Extra-large (44mm) Tambour case in 18-carat white gold, water resistant to 30 metres. Home time function, power reserve display, day/night indicator, minute-repeater complication. LV 178 self-winding calibre, 100-hours power reserve, 21,600 vibrations per hour, 34 jewels.

Louis Vuitton’s project? A project for a global watchmaking manufacture but one that would maintain a “human size of around 100 people when up and running”. Land had been secured in Geneva, a building was being constructed to bring together the Louis Vuitton watchmaking workshops from La Chaux-de-Fonds and La Fabrique du Temps. “But beyond this project for a manufacture, it was also the precise terms of the specific watchmaking project of Louis Vuitton that convinced us.”

A four-time single-push button: Although the LV175 Twin Chrono automatic movement is complex, its handling is easy thanks to the use of an innovative four-time single-push button at 7 o’clock which controls all the bi-chronograph functions. Press it a first time and the hands of the two chronograph counters at 4 and 7 o’clock start simultaneously. Press it a second time and the hands on the counter at 7 o’clock stop, while the hands on the counter at 12 o’clock start to move. Press it a third time and the time-count of the counters at 4 o’clock and 12 o’clock stops. Press it a fourth time and all the counters reset. A three-level column wheel: The LV175 Twin Chrono self-winding manufacture calibre is composed of 437 components, two of which play an essential role: the column wheels. The first wheel ensures the control of the minute hand and has a classic design. The second column wheel has a completely unique shape. Situated on the bridge side, it has three different levels which are used to start and stop each motor and to control the seconds-hand reset hammers.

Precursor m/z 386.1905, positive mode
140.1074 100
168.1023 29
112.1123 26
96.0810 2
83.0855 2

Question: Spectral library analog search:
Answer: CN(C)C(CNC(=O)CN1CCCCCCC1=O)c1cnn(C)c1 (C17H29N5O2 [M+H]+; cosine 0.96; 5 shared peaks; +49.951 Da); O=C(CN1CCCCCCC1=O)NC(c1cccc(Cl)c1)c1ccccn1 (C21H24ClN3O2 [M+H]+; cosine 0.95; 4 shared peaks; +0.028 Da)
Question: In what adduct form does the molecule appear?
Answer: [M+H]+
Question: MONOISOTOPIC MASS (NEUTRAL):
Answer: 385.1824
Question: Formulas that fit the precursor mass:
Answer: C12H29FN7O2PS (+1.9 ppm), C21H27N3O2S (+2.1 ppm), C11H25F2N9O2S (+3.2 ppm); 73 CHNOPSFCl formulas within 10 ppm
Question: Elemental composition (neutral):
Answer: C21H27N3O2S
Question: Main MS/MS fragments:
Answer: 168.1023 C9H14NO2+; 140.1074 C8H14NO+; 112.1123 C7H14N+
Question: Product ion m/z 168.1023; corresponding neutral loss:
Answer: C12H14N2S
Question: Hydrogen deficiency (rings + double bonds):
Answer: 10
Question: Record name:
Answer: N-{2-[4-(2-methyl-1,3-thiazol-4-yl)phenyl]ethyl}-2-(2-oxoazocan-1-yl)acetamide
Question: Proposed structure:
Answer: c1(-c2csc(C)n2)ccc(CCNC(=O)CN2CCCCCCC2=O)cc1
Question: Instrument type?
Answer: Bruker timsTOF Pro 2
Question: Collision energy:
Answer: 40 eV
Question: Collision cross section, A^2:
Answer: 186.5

There were two clear themes: sailing and travel. It was up to the watchmakers to think up new expressions and new complications based around these central themes. “What we want to do above all is pure watchmaking, totally legitimate, completely mastered. Our long-term aim is to produce pieces stamped with the Geneva Hallmark.” They give three examples that are emblematic of their research for Louis Vuitton: a minute-repeater designed and produced entirely in-house, the very interesting Twin Chrono with its four regulating organs and a ladies’ tourbillon with micro rotor.


Taking a closer look at these timepieces, we discover the entire poetic fantasy of the two men, allied with their great horological rigour. The Tambour Répétition Minutes? An idea as “simple” as it is poetic sets it apart from other minute-repeaters on the market: it doesn’t repeat the time – what’s the point, since you can read it? – but instead signals a second time zone, or home time, which reminds the traveller nostalgically of the time back home. The Tambour Twin Chrono? Possibly the most beautiful chronograph. Ultra readable with its three large counters, its main application is meant to be at sailing regattas, since it allows two elapsed times to be calculated simultaneously, as well as the difference between the two, which is clearly readable on the upper counter. Technically speaking, four independent engines linked by a differential power this piece. But, above and beyond its specific function, this very particular and highly readable chronograph will undoubtedly win over customers who will use it to time anything but a regatta.